Let's talk about suicide

This is a revision and updated version of an editorial that first appeared in The Citizen on Sept. 7, 2013.

First, our condolences to the friends and family members who have lost loved ones to suicide. We are truly sorry for your loss. We also hope you might use your experience to help us help others to spare them the same tragedy but we understand if you can't talk about it because it hurts too much.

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Like most people and most businesses, The Citizen and its staff are all too familiar with suicide. One of our colleagues took his own life three days after 9/11. Individually, we've all been affected. Personally, suicide took away an uncle, as well as classmates in Grade 7 and Grade 12.

The worst problem with suicide is that even the act of talking about it, just to discuss ways to prevent it, gets people thinking about killing themselves.

Yet if we don't talk about it, we fail those who are not only thinking about it but planning it. We have to let them know there is help.

There are many complicated reasons why someone decides to take their own life when they haven't been diagnosed with a terminal disease but those reasons are simply details. The source of all suicides is suffering. For people who are physically healthy and in no danger of dying any time soon, the suffering may be from long-term depression, anxiety and other mental health issues or from a recent, traumatic event.

Regardless, these individuals have concluded that causing their own death is the best form of treatment to the pain they feel.

The cause of that pain is also irrelevant.

For someone whose sole purpose in life is to be a household name, the realization that you'll never be as famous as you were last year and fewer and fewer people will remember you over time is a soul-crushing discovery. Yet, depending on the individual, this hurts as bad as losing multiple members of your family in an accident, losing a limb or even losing a job.

Whatever the source of the hurt, if suicidal thoughts are the outcome, then those feelings must be met head-on. At that point, the discussion isn't about suicide, it's about pain relief. Giving someone experiencing suicidal thoughts ways to cope gives them hope that they might not always feel the way they do now. Sometimes, sadly, the cure can be worse than the disease and coping methods lead to substance abuse, where the pain is buried under drugs and alcohol but not actually treated.

Not talking about suicide in public buries the problem. There is no shame in considering ending your own life during a dark time.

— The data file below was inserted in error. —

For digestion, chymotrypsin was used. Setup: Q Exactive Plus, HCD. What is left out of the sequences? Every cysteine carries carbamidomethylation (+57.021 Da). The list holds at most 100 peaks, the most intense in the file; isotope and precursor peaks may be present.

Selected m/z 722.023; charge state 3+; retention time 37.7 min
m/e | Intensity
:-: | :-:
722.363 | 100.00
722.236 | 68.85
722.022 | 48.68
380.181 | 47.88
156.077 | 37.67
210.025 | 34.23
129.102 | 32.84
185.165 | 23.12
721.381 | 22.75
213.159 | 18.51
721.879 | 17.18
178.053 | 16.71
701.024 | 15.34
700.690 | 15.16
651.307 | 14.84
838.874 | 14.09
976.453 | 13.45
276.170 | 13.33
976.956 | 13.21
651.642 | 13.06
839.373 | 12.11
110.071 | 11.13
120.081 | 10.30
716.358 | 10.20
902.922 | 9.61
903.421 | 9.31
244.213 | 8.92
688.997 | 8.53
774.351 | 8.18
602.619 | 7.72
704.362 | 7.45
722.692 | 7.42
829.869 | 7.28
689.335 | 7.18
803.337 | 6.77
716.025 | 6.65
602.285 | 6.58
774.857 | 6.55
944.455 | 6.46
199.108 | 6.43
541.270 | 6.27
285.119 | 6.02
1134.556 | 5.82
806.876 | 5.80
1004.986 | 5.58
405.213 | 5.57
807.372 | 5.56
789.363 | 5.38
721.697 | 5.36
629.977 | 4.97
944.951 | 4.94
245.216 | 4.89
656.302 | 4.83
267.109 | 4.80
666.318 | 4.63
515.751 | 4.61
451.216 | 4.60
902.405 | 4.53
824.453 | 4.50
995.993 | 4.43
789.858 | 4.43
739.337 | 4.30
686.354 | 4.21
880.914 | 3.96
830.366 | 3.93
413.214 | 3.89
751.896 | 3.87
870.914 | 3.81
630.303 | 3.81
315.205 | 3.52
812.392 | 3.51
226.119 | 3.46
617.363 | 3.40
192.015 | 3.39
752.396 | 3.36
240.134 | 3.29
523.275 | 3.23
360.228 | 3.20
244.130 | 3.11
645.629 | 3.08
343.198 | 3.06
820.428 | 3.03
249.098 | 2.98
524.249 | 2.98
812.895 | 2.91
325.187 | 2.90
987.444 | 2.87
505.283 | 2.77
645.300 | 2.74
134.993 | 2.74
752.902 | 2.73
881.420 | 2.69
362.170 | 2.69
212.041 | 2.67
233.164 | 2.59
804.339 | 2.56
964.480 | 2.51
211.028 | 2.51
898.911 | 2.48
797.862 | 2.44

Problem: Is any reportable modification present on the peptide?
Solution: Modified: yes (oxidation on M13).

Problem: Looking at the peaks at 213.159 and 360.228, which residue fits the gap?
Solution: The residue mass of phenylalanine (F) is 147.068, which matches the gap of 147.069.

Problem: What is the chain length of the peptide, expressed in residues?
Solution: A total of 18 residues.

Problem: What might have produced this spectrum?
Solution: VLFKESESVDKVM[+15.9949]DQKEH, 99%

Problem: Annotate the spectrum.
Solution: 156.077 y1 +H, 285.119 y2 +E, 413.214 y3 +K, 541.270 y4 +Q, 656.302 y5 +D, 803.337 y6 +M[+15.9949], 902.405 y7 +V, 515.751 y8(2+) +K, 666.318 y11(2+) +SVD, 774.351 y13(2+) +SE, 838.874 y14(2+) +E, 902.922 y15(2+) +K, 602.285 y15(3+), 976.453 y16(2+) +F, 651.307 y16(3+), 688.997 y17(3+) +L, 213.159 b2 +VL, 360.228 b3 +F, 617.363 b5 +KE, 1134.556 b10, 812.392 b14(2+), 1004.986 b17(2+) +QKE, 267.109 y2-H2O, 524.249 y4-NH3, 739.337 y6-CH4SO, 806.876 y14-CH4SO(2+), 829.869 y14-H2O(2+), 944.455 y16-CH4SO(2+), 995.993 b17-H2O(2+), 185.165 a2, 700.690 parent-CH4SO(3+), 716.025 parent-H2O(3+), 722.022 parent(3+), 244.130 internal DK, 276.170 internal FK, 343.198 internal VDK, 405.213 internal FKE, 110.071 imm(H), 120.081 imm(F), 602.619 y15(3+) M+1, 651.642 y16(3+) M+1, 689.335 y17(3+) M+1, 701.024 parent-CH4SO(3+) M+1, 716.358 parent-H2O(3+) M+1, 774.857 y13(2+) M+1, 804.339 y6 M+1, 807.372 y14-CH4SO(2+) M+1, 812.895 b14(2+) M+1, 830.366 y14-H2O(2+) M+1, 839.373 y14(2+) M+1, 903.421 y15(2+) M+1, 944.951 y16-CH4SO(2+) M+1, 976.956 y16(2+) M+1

It's human to wonder who will miss you when you're gone. Getting help, however, takes courage - first, to admit that your suffering, which seems invisible to most others but is silently consuming you, and second, to believe someone can guide you through your pain.

It also takes courage to confront someone exhibiting suicide warning signs. Speaking up doesn't make you their counsellor or responsible to fix all their problems. All it does is show that you care enough to bring the suffering in your midst out into the open before tragedy occurs.

Encourage depressed people to get help since untreated depression is believed to be the number one cause for suicide. Watch for dramatic changes in personality, mood swings, sleeping habits, eating habits, drug and alcohol use, work performance, loss of interest in most activities and impulsive behaviour.

In recent years, we've become much better as a society in talking about mental health and rallying support for individuals who suffer from mental health issues.

Former TSN host Michael Landsberg gave a powerful talk in February at the UNBC Timberwolves Legacy Breakfast about the social stigma that persists around depression. It's that same stigma that gets in the way of talking about suicide openly and honestly.

Cariboo Prince George MP Todd Doherty's passion behind his private member's bill to develop a national framework to help men and women in uniform - from first responsders, police officers and firefighters to members of the Canadian Armed Forces - suffering from post-traumatic stress disorder (PTSD) was to prevent so many suicides. He convinced his parliamentary colleagues among all the parties that these individuals step up for their country in times of need and now their country must step up for them in their time of need.

If we do nothing, people die. If we say nothing, people die.

We can do better but it starts with being able to talk about suicide, to help those who are contemplating taking their own life and to help those still hurting from the suicide of a beloved friend or family members.

-- Editor-in-chief Neil Godbout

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